The total number of different folds used in origami is not very much,
but by the countless
variations between these folds, you can fold almost everything you can
A SQUARE shaped paper is used for folding origami models, CUTTING and
Many origami artists still follow these guidelines and succeed in
folding these kind of
models from just ONE SQUARE PAPER:
Large bug by Robert Lang
Unicorn by Satoshi
Some very cool variations in origami have become popular the last few
Below are some nice examples:
One large model is created of thousands simple and tiny origami models more
Kirigami is mostly used to make it
easier folding a complex model, like an insect.
This paperart/kirigami city is
made by Ingrid
Cute models are folded of long and mostly colourful paper strips. These are origami lucky stars
These variations in origami don't fit the basic origami-rules and
should be tagged with WRONG
Luckely most people are not very strict, we
are permitted to have fun in crafting and have a
smile on our face. So
I don't have to DELETE half of my own site and can call this origami too:
Each single part of this model
is folded of a square
paper and it is 100% paper, maybe I should call it
a modular origami model...
Why do people like
making Origami Models so much?! What's the
reason this craft even exists? David Lister wrote a piece somewhere about
people which have a small piece of paper
in their hands, like a bus-ticket or small flyer. Many people will
start playing with/folding
or crumbling that paper subconciously while they are thinking of
something else then
that paper. He might be right, maybe we just want to make that paper
(=object) as small
as we can and then throw it away or hide it somewhere.
Never mind, our hands are simply made for working all day long:
Mankind would not
This task requires a great
make this bunch of
achieved much deal of concentration,
money as little
as be very relaxing...
origami. Good Job!
possible, it's mine!
Looks fine to me :)
And picking/squeezing/origami gives most people a relaxing feeling,
there are many
written articles about the relaxing/heeling power of crafts/origami.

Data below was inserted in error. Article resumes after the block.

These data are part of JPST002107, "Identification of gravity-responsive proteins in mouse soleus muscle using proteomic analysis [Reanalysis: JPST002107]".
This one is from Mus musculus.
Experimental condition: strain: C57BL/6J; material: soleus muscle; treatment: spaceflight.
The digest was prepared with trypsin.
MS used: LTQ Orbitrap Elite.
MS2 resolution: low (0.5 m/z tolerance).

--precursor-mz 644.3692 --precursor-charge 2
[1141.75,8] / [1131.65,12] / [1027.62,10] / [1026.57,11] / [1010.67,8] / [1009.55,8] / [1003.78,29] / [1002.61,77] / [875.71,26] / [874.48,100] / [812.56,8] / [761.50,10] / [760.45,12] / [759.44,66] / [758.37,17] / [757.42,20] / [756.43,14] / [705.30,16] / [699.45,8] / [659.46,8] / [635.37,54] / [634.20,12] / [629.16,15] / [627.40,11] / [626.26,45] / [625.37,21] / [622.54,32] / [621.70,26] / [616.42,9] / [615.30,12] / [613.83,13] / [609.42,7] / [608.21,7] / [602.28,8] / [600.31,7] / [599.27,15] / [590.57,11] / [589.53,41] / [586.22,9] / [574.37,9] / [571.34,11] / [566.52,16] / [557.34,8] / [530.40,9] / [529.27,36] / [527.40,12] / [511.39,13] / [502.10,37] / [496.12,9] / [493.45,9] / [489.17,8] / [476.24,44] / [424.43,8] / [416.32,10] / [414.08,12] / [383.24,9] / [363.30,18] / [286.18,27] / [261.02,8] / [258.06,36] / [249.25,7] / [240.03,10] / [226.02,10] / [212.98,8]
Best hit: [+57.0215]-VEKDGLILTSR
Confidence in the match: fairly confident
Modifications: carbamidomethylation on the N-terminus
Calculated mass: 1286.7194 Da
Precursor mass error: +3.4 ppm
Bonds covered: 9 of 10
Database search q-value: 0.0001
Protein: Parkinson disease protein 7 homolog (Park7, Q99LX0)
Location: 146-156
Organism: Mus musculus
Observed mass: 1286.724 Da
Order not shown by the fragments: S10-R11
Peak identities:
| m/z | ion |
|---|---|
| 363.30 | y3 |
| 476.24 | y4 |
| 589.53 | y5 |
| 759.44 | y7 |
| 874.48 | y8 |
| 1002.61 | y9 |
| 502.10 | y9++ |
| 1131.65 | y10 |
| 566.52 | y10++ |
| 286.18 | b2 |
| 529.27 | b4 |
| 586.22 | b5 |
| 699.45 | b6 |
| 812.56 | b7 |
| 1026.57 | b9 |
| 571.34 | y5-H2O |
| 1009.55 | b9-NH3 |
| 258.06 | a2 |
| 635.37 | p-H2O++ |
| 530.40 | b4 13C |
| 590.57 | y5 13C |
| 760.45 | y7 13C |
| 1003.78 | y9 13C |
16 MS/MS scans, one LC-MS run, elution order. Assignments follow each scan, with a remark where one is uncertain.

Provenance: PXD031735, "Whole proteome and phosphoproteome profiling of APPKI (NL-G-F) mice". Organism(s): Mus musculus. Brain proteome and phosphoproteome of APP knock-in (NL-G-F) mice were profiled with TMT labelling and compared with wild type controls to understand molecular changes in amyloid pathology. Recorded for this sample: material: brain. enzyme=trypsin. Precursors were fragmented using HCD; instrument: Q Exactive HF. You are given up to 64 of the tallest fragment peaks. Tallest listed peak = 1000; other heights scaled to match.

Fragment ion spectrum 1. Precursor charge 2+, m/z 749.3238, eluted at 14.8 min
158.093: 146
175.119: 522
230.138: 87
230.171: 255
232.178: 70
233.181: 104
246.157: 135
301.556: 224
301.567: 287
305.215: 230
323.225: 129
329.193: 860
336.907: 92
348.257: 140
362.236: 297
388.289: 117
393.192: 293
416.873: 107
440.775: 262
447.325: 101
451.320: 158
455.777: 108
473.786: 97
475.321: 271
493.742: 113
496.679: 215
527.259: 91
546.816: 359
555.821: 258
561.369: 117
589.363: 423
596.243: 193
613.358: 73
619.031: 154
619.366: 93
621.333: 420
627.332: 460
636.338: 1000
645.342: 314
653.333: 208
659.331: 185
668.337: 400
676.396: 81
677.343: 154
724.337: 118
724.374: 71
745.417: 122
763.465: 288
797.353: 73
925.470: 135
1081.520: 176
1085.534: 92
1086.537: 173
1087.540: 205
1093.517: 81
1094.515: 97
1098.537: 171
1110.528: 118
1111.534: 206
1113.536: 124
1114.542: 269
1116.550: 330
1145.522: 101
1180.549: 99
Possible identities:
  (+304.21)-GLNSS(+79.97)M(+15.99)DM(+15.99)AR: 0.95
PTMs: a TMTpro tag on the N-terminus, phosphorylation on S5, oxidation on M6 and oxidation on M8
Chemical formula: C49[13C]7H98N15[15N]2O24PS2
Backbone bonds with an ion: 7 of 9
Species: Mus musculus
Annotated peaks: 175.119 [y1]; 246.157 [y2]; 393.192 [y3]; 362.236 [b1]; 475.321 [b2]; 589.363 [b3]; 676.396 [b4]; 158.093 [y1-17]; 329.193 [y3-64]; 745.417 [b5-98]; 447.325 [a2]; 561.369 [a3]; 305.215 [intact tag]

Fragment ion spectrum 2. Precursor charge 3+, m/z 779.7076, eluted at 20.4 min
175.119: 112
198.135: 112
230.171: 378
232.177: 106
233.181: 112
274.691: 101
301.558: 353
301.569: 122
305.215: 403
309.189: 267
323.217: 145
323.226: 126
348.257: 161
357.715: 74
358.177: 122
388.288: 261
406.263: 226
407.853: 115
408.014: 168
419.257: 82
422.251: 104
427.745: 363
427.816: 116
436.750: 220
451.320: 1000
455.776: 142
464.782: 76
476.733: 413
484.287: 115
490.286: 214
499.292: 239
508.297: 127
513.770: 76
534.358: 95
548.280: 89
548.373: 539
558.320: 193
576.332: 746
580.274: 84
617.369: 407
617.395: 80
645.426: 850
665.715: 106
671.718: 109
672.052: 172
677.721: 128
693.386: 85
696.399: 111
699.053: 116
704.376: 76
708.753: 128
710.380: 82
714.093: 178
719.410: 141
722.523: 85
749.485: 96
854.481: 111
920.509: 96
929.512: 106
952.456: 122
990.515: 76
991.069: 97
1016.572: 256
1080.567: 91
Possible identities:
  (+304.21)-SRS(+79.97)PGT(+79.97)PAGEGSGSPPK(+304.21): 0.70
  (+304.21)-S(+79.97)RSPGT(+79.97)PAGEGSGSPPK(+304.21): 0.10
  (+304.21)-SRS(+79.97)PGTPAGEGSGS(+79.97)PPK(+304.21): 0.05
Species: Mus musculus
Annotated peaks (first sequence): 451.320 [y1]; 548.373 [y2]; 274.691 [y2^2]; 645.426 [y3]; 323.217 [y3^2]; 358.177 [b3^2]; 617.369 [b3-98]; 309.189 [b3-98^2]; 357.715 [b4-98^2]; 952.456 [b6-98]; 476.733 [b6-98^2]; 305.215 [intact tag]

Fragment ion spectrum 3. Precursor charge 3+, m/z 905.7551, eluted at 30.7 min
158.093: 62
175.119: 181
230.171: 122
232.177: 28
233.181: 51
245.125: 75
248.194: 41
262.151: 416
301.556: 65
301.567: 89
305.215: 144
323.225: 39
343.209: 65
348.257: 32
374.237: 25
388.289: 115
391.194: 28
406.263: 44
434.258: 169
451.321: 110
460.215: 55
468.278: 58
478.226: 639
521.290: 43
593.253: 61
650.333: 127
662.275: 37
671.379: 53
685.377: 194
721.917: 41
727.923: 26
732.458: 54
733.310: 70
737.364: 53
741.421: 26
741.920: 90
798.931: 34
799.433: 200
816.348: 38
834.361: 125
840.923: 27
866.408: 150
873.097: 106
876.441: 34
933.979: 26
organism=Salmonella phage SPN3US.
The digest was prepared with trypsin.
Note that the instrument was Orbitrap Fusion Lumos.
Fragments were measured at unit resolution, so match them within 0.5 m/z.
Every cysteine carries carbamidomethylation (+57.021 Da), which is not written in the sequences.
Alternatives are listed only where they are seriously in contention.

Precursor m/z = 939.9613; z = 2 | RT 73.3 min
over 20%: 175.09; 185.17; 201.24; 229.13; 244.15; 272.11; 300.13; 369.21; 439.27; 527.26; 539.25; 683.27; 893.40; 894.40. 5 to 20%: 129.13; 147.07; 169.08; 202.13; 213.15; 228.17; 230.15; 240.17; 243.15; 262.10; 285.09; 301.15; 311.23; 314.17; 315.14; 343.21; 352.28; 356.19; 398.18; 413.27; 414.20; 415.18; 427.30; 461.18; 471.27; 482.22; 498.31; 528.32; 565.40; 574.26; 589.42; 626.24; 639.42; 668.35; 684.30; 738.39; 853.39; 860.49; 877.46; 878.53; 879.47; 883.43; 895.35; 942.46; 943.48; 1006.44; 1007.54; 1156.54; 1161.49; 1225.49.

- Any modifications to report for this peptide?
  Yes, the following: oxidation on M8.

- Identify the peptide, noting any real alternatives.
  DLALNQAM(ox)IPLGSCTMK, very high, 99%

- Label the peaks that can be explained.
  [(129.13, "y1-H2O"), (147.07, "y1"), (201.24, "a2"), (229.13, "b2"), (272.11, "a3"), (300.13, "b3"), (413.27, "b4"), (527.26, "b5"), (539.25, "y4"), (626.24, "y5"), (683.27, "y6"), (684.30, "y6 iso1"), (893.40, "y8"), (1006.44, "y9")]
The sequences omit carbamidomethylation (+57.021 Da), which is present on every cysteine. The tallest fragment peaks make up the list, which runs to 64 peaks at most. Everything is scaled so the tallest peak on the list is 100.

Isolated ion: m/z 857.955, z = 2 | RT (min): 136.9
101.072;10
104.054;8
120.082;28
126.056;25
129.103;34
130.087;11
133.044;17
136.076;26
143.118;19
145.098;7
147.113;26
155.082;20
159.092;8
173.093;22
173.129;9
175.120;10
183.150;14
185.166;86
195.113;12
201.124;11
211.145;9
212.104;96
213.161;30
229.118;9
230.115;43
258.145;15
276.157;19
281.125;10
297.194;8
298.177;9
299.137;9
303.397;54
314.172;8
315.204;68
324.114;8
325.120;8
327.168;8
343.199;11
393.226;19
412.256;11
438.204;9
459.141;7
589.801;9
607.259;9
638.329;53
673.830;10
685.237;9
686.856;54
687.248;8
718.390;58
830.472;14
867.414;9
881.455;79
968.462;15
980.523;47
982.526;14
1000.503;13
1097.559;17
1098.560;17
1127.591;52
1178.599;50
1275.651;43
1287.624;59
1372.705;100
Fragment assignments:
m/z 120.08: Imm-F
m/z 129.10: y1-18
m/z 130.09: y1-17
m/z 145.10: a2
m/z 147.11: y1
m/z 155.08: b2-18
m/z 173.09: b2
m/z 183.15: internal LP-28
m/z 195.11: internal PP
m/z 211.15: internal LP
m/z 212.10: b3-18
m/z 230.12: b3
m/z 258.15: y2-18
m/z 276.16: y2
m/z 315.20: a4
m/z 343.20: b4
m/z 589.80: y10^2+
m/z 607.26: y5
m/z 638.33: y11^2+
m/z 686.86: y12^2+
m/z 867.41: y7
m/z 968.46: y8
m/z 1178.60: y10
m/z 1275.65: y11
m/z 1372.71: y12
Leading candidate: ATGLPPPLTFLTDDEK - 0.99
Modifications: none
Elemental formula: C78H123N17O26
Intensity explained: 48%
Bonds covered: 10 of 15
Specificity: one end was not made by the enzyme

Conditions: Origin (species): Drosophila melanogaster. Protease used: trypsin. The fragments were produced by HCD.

Where does Origami come
How did Origami develop in all these years? Nowadays, almost everybody agrees that origami
originates in China. Most people
that hear the word origami think of Japan first, that's probably
because it became
very popular in Japan when paper got cheaper and cheaper, a few hundred
ago. After that, origami spread all over the world.
The first origami book ever "How to fold 1000 cranes" released in 1797.
weren't any (official) written origami instructions before this date:
instructions were teached mouth to mouth to each next generation, so
were very simple to learn. Not as advanced as some models we can learn
from books and videos.
Since a few years it's even possible to design models with the
computer: You can
define where you're model needs legs, tails etc. and the software
how to fold your model, Robert Lang made this program, his site shows
models which he designed using his own software.
Because there are so many advanced models nowadays, it's becoming more
more important for artists to design a model that also looks
They do this by using paper with nice colourful patterns, for example.
papers with eyes, noses, numbers etc. already printed on.
Origami is becoming more then just designing a model and making a
of it on a one colour background, although some are still very good at
Until the seventies is was pretty easy for a person to keep up to date
existing origami models and know what the latest developments were.
After the seventies new origami sociëties and artists came so
quick that it
was impossible to keep track of all these new developments.
There have been designed many origami models now, some of them are
known by almost
These are 'traditional models' and most of them look pretty simple.
The designer of these kind of models is unknown, because the design is
very old and
probably teached mouth to mouth to the next generations.
Below are some examples of models that are called traditional sometimes
designed very long ago, but they do have the same simple looking
style as 'real' traditional models
Origami Great Grandmaster Each sort of art has his own stars, origami too and the biggest is Akira Yoshizawa (1911-2005).
about 50000 models and invented many new techniques,
like wetfolding and folding-symbols for making clear origami folding instructions.